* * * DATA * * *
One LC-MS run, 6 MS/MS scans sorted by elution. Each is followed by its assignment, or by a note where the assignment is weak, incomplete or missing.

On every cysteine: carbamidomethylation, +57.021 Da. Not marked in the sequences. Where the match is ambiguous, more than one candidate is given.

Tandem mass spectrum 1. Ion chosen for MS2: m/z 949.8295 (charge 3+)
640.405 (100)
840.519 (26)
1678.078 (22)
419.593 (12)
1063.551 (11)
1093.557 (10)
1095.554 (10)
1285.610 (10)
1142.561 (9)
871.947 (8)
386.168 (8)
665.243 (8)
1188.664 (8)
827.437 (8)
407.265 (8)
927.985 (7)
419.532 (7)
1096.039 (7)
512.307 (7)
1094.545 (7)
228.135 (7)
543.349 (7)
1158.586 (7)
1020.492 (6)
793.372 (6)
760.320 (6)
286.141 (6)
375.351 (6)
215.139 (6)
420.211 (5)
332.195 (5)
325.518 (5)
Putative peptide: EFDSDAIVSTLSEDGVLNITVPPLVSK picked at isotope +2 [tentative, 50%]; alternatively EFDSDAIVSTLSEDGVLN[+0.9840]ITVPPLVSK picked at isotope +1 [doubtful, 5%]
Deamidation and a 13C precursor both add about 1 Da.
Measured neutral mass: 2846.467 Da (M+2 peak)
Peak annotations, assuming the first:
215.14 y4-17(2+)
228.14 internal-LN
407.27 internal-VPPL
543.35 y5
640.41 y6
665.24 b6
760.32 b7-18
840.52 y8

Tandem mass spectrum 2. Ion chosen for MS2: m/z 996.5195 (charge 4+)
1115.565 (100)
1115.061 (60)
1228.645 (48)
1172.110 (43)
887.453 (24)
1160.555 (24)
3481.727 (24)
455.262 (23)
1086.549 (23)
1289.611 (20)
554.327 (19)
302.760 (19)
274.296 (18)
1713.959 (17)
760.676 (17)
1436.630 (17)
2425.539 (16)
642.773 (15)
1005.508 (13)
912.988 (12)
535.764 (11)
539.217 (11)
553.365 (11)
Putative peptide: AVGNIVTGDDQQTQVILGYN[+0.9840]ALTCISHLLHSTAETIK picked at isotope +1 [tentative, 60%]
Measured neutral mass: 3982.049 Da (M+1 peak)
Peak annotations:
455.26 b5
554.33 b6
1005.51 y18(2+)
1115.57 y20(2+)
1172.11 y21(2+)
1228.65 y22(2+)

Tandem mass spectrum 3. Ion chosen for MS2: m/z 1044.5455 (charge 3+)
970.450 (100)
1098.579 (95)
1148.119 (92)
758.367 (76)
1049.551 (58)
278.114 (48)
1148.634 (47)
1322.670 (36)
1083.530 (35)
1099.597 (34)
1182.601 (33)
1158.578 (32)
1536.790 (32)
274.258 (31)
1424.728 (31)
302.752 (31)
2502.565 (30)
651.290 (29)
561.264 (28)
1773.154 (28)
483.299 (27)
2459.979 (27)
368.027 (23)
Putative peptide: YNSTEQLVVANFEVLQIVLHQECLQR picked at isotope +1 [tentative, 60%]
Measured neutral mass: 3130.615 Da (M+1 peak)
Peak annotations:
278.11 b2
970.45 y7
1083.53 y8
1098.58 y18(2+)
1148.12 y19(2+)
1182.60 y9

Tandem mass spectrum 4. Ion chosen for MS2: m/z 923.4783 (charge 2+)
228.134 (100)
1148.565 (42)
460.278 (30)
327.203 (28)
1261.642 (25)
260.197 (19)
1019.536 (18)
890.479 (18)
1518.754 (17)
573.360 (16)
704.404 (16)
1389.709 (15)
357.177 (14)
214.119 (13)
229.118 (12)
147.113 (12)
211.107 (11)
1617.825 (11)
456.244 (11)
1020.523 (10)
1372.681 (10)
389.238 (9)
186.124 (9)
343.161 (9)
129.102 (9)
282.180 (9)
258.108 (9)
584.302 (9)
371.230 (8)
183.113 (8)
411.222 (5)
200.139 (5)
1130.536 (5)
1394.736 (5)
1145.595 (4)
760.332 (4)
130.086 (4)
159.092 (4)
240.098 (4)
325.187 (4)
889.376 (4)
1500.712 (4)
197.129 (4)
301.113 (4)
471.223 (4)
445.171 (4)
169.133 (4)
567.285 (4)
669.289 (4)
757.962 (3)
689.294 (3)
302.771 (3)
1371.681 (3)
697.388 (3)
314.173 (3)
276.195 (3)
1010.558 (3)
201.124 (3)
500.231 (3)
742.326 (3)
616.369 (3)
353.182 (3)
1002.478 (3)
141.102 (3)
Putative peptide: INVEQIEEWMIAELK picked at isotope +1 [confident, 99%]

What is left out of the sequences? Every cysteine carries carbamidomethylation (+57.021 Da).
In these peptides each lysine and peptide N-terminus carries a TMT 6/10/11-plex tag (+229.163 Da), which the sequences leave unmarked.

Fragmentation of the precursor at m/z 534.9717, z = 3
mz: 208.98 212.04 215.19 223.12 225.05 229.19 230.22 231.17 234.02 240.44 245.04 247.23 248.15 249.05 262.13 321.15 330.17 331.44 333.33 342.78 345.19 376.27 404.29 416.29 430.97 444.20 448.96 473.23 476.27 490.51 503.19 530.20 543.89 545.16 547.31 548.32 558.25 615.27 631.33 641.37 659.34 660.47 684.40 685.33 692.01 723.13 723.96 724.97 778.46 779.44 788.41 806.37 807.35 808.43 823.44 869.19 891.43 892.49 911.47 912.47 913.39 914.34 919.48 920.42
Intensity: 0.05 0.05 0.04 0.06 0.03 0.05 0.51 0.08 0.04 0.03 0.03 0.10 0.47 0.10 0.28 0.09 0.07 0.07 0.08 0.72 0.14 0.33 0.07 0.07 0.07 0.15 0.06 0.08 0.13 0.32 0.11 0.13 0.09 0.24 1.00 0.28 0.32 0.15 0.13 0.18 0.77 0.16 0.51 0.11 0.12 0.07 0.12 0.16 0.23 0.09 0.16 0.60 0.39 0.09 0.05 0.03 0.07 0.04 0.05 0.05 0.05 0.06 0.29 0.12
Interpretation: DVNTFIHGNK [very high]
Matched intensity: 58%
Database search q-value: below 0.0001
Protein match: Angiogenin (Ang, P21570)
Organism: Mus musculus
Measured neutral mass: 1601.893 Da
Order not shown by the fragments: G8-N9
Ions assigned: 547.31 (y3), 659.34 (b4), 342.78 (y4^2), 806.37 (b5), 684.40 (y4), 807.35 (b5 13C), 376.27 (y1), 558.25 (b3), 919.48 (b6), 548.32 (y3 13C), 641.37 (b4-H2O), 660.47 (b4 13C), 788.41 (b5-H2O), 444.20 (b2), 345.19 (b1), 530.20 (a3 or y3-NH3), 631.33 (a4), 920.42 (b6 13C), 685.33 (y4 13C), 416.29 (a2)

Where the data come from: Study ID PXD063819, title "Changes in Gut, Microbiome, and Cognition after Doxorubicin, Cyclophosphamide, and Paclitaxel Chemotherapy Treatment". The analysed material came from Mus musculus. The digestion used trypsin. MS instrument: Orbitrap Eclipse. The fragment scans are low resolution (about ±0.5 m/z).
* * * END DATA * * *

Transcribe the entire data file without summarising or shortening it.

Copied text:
One LC-MS run, 6 MS/MS scans sorted by elution. Each is followed by its assignment, or by a note where the assignment is weak, incomplete or missing.

On every cysteine: carbamidomethylation, +57.021 Da. Not marked in the sequences. Where the match is ambiguous, more than one candidate is given.

Tandem mass spectrum 1. Ion chosen for MS2: m/z 949.8295 (charge 3+)
640.405 (100)
840.519 (26)
1678.078 (22)
419.593 (12)
1063.551 (11)
1093.557 (10)
1095.554 (10)
1285.610 (10)
1142.561 (9)
871.947 (8)
386.168 (8)
665.243 (8)
1188.664 (8)
827.437 (8)
407.265 (8)
927.985 (7)
419.532 (7)
1096.039 (7)
512.307 (7)
1094.545 (7)
228.135 (7)
543.349 (7)
1158.586 (7)
1020.492 (6)
793.372 (6)
760.320 (6)
286.141 (6)
375.351 (6)
215.139 (6)
420.211 (5)
332.195 (5)
325.518 (5)
Putative peptide: EFDSDAIVSTLSEDGVLNITVPPLVSK picked at isotope +2 [tentative, 50%]; alternatively EFDSDAIVSTLSEDGVLN[+0.9840]ITVPPLVSK picked at isotope +1 [doubtful, 5%]
Deamidation and a 13C precursor both add about 1 Da.
Measured neutral mass: 2846.467 Da (M+2 peak)
Peak annotations, assuming the first:
215.14 y4-17(2+)
228.14 internal-LN
407.27 internal-VPPL
543.35 y5
640.41 y6
665.24 b6
760.32 b7-18
840.52 y8

Tandem mass spectrum 2. Ion chosen for MS2: m/z 996.5195 (charge 4+)
1115.565 (100)
1115.061 (60)
1228.645 (48)
1172.110 (43)
887.453 (24)
1160.555 (24)
3481.727 (24)
455.262 (23)
1086.549 (23)
1289.611 (20)
554.327 (19)
302.760 (19)
274.296 (18)
1713.959 (17)
760.676 (17)
1436.630 (17)
2425.539 (16)
642.773 (15)
1005.508 (13)
912.988 (12)
535.764 (11)
539.217 (11)
553.365 (11)
Putative peptide: AVGNIVTGDDQQTQVILGYN[+0.9840]ALTCISHLLHSTAETIK picked at isotope +1 [tentative, 60%]
Measured neutral mass: 3982.049 Da (M+1 peak)
Peak annotations:
455.26 b5
554.33 b6
1005.51 y18(2+)
1115.57 y20(2+)
1172.11 y21(2+)
1228.65 y22(2+)

Tandem mass spectrum 3. Ion chosen for MS2: m/z 1044.5455 (charge 3+)
970.450 (100)
1098.579 (95)
1148.119 (92)
758.367 (76)
1049.551 (58)
278.114 (48)
1148.634 (47)
1322.670 (36)
1083.530 (35)
1099.597 (34)
1182.601 (33)
1158.578 (32)
1536.790 (32)
274.258 (31)
1424.728 (31)
302.752 (31)
2502.565 (30)
651.290 (29)
561.264 (28)
1773.154 (28)
483.299 (27)
2459.979 (27)
368.027 (23)
Putative peptide: YNSTEQLVVANFEVLQIVLHQECLQR picked at isotope +1 [tentative, 60%]
Measured neutral mass: 3130.615 Da (M+1 peak)
Peak annotations:
278.11 b2
970.45 y7
1083.53 y8
1098.58 y18(2+)
1148.12 y19(2+)
1182.60 y9

Tandem mass spectrum 4. Ion chosen for MS2: m/z 923.4783 (charge 2+)
228.134 (100)
1148.565 (42)
460.278 (30)
327.203 (28)
1261.642 (25)
260.197 (19)
1019.536 (18)
890.479 (18)
1518.754 (17)
573.360 (16)
704.404 (16)
1389.709 (15)
357.177 (14)
214.119 (13)
229.118 (12)
147.113 (12)
211.107 (11)
1617.825 (11)
456.244 (11)
1020.523 (10)
1372.681 (10)
389.238 (9)
186.124 (9)
343.161 (9)
129.102 (9)
282.180 (9)
258.108 (9)
584.302 (9)
371.230 (8)
183.113 (8)
411.222 (5)
200.139 (5)
1130.536 (5)
1394.736 (5)
1145.595 (4)
760.332 (4)
130.086 (4)
159.092 (4)
240.098 (4)
325.187 (4)
889.376 (4)
1500.712 (4)
197.129 (4)
301.113 (4)
471.223 (4)
445.171 (4)
169.133 (4)
567.285 (4)
669.289 (4)
757.962 (3)
689.294 (3)
302.771 (3)
1371.681 (3)
697.388 (3)
314.173 (3)
276.195 (3)
1010.558 (3)
201.124 (3)
500.231 (3)
742.326 (3)
616.369 (3)
353.182 (3)
1002.478 (3)
141.102 (3)
Putative peptide: INVEQIEEWMIAELK picked at isotope +1 [confident, 99%]

What is left out of the sequences? Every cysteine carries carbamidomethylation (+57.021 Da).
In these peptides each lysine and peptide N-terminus carries a TMT 6/10/11-plex tag (+229.163 Da), which the sequences leave unmarked.

Fragmentation of the precursor at m/z 534.9717, z = 3
mz: 208.98 212.04 215.19 223.12 225.05 229.19 230.22 231.17 234.02 240.44 245.04 247.23 248.15 249.05 262.13 321.15 330.17 331.44 333.33 342.78 345.19 376.27 404.29 416.29 430.97 444.20 448.96 473.23 476.27 490.51 503.19 530.20 543.89 545.16 547.31 548.32 558.25 615.27 631.33 641.37 659.34 660.47 684.40 685.33 692.01 723.13 723.96 724.97 778.46 779.44 788.41 806.37 807.35 808.43 823.44 869.19 891.43 892.49 911.47 912.47 913.39 914.34 919.48 920.42
Intensity: 0.05 0.05 0.04 0.06 0.03 0.05 0.51 0.08 0.04 0.03 0.03 0.10 0.47 0.10 0.28 0.09 0.07 0.07 0.08 0.72 0.14 0.33 0.07 0.07 0.07 0.15 0.06 0.08 0.13 0.32 0.11 0.13 0.09 0.24 1.00 0.28 0.32 0.15 0.13 0.18 0.77 0.16 0.51 0.11 0.12 0.07 0.12 0.16 0.23 0.09 0.16 0.60 0.39 0.09 0.05 0.03 0.07 0.04 0.05 0.05 0.05 0.06 0.29 0.12
Interpretation: DVNTFIHGNK [very high]
Matched intensity: 58%
Database search q-value: below 0.0001
Protein match: Angiogenin (Ang, P21570)
Organism: Mus musculus
Measured neutral mass: 1601.893 Da
Order not shown by the fragments: G8-N9
Ions assigned: 547.31 (y3), 659.34 (b4), 342.78 (y4^2), 806.37 (b5), 684.40 (y4), 807.35 (b5 13C), 376.27 (y1), 558.25 (b3), 919.48 (b6), 548.32 (y3 13C), 641.37 (b4-H2O), 660.47 (b4 13C), 788.41 (b5-H2O), 444.20 (b2), 345.19 (b1), 530.20 (a3 or y3-NH3), 631.33 (a4), 920.42 (b6 13C), 685.33 (y4 13C), 416.29 (a2)

Where the data come from: Study ID PXD063819, title "Changes in Gut, Microbiome, and Cognition after Doxorubicin, Cyclophosphamide, and Paclitaxel Chemotherapy Treatment". The analysed material came from Mus musculus. The digestion used trypsin. MS instrument: Orbitrap Eclipse. The fragment scans are low resolution (about ±0.5 m/z).